While born into slavery in Richmond, Virginia, on October 8, 1837, Powhatan Beaty and his family forged a path to freedom, settling in the free state of Ohio by 1849. There, in the city of Cincinnati, he attended school and fell in love with the stage when he made his debut in a school concert. Although his heart was with the theater, he entered into the craft of cabinetmaking when he finished school.
When the war began, Cincinnati went on high alert — with only the Ohio River providing separation from slaveholding Kentucky. Beaty’s entry into service followed Confederate invasions into Union territory at places like Antietam, Maryland, and Perryville, Kentucky. Coerced to do so by the so-called Black Brigade, he began his Civil War experience constructing defenses for Cincinnati alongside several other able-bodied black men from the area. Union Maj. Gen. Lew Wallace credited these men — “not the guns” — with saving the city from Confederate attack.
Presented with the opportunity to enlist in a Union field regiment, Beaty jumped at the chance. He enlisted on June 7, 1863, as a private. Only two days later, he was promoted to sergeant and placed in charge of a squad of 47 new soldiers. Arriving in Columbus on June 15, the Ohio recruits learned of New England’s quickly filled black regiments, including the renowned 54th Massachusetts. In response, Ohio petitioned the War Department to create its own such unit. On June 17, Beaty and his company became the first members of the 127th Ohio, which was re-designated the 5th United States Colored Infantry Regiment in November of that same year.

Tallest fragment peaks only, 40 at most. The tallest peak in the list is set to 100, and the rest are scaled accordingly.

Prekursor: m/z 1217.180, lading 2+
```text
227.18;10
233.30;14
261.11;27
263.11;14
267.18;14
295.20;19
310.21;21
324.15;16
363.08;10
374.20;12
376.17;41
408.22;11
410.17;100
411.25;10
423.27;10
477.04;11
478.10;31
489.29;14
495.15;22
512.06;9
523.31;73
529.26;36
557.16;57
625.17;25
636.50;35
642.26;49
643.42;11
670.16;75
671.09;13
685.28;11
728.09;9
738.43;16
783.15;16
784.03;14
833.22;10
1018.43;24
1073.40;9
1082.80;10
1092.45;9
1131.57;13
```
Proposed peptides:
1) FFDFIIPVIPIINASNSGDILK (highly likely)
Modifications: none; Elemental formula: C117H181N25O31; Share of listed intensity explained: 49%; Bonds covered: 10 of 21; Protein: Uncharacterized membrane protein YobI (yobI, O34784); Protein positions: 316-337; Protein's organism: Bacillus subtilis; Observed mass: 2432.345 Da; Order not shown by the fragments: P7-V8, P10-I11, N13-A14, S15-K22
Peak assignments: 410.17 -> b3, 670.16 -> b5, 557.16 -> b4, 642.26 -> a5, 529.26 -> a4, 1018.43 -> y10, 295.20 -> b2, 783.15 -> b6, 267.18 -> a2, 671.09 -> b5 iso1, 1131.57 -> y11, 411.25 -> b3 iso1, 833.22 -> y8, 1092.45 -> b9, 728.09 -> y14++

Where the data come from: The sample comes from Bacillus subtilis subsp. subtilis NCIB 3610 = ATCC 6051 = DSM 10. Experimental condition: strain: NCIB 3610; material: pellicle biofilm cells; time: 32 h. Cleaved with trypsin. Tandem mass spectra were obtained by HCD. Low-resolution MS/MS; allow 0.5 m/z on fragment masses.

The regiment first saw action at Sandy Swamp on December 8, 1863. Transferred to the main Richmond-Petersburg Campaign, they participated in the capture of City Point on May 4, 1864. They served in the trenches around Petersburg and were part of the assault during the Battle of the Crater on July 30, 1864.
By the time he led his men into the center of the Confederate fortifications at New Market Heights on September 29, 1864, Beaty had been promoted to first sergeant. The attack was met by extensive Confederate fire and resulted in Union retreat, during which Company G’s color bearer was killed and Beaty returned some 600 yards under enemy fire to retrieve the flag. Of the company’s eight officers and 83 enlisted men who went into battle, only 16 enlisted men, including Beaty, survived the attack unwounded. With no officers remaining, Beaty took command of the company and led it through a second charge, which successfully drove the Confederates from their positions. By the end of the battle, over fifty percent of the black division had been killed, captured, or wounded. For his actions, Beaty was later awarded the Medal of Honor.
His regimental commander, twice recommended Beaty for promotion to commissioned officer, yet nothing came of the requests. By December 1864, the unit was assigned to the newly formed XXV Corps and took part in the assaults on Fort Fisher, North Carolina, then turned north as part of Maj. Gen. William T. Sherman’s Campaign of the Carolinas. They were present at Bennett Place for the surrender of Confederate Gen. Joseph E. Johnston’s army on April 26, 1865 and were mustered out of service on September 20, 1865. Beaty had participated in 13 battles and multiple skirmishes by the time he left the army.
Following the war, Beaty returned to Cincinnati and married Mary C. Lee. He returned to cabinet making but also reconnected with his love of acting. By the mid-1880s he had connected with prominent African American Shakespearean actress Henrietta Vinton Davis. Together, they put on a large musical and dramatic festival, featuring selected scenes from Macbeth, with the pair in the leading roles. The duo took to the road and put on performances for packed houses. Frederick Douglass was even in attendance for one of his shows in Washington. Additionally, his life experiences were echoed in his artistry when he wrote a play that focused on the transition from slavery to freedom.
In 1888, Beaty became the drama director of the Literary and Dramatic Club of Cincinnati, a club that he had helped form. He gave public readings for charitable causes and became a well-known elocutionist among Cincinnati’s African American community.
He passed on December 6, 1916, at the age of 79 and is buried at the Union Baptist Cemetery in Cincinnati.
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